If you’re not posting your full comic in your RSS feed, chances are I’m not reading it anymore.

Webcomics are important. Or at least, they are to me – not just as a source of entertainment but culturally. For the last two decades cartoonists have been able to cut out syndicates and publishers entirely and get their comics out directly to readers, and that is phenomenally important. It means comics are not longer constrained by external editorial forces demanding that they keep their comic simple and homogenized. Dumbing of Age probably wouldn’t run in a newspaper. Girls with Slingshots definitely wouldn’t.

Unfortunately I’m noticing a growing trend with webcomics of keeping the comic strip out of their RSS feed, replacing it with a tiny, unreadable thumbnail or, in some cases, a simple link.

If your webcomic’s RSS feed does this, I’m probably not reading your webcomic anymore.

My morning ritual is simple. I wake up, get out of bed, drag a comb across my head and jump onto my RSS reader to check the sites I follow. It’s nice, simple and convenient – I can read blog posts, news articles and, yes, webcomics without having to have a hundred different tabs open, without having to browse over to each site individually. My RSS reader allows me to quickly digest the online content I want to digest. It’s brilliant, and I’m able to read more blogs, get caught up with more news and read far more webcomics now than I could a decade ago.

But now that some cartoonists are opting not to include their strip in the feed, I’m simply not reading the comic anymore. It’s easier for me to hit K on my keyboard and skip to the next one than it is to open a tab and check out the comic. I’m not unsubscribed from the feed, so I find myself skipping past a bunch of comics that even as recently as a few short months ago I was reading voraciously, but I am reminded that, yeah, I don’t read that much anymore.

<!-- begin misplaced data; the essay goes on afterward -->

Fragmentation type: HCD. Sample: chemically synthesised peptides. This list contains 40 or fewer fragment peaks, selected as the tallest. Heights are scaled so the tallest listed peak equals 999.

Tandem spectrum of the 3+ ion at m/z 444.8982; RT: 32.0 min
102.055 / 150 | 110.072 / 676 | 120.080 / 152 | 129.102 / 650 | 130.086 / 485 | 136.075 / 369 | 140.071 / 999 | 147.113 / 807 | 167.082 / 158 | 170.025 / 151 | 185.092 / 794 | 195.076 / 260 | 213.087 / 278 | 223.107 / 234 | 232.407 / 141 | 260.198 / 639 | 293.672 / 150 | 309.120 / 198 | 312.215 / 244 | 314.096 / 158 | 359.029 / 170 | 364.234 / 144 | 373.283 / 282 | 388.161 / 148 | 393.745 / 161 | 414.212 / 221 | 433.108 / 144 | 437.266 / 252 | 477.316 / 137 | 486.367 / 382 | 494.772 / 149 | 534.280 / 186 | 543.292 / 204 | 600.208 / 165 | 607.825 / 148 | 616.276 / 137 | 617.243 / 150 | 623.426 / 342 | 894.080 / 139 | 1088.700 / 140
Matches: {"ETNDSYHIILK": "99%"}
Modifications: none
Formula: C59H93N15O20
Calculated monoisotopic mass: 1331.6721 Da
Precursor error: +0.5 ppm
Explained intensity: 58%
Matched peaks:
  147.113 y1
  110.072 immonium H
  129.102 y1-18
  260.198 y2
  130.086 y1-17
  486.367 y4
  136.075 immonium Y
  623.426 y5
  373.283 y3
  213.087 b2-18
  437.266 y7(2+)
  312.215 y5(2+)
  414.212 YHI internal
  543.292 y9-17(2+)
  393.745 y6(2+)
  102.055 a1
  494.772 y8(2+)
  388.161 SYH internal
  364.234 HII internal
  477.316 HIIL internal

I don’t begrudge the decision to omit their comics from their RSS feeds. Ultimately they need to get eyeballs on their website so people can see and possibly even click on the ads they’re running, and this won’t adversely impact a comic with a large fanbase like PvP and Least I Could Do because there are enough readers who will click through and read on the website. And yeah, I’ll admit that there are a small handful webcomics that I will click through to read – Penny Arcade, Wasted Talent, and the aforementioned Girls with Slingshots are the ones that come to mind.

But when your time is limited, when your morning routine is locked to this narrow band of time like mine, eventually you’re just going to stop reading these webcomics because you’re not going to click those links. There is a very small list of people who will click the link to every comic they follow on their RSS reader. Most will be forced to pick and choose what they read. That’s when webcomicry becomes a competition, and it really shouldn’t be.

One of the last things you want is for someone to stop reading your comic, because that’s one less person who could be buying merchandise, going to book signings, and sharing your work with their friends. But worse than that is having someone stop reading your comic, and realizing they don’t miss it.

Because if they don’t miss it, they’re never coming back.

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One Comment

  1. It’s a vicious cycle too, because once you start losing track of a comic you feel less compelled to go back because of all the stuff you’ll have to catch up on. I used to use ComcAlert to get around this, since they provided their own RSS feeds (specially handy back when most webcomics didn’t have any), but then it went belly up.

    What website do you use to check RSS anyways? I used Google Reader, but that went belly up too. At this rate I’m just gonna hack something up myself.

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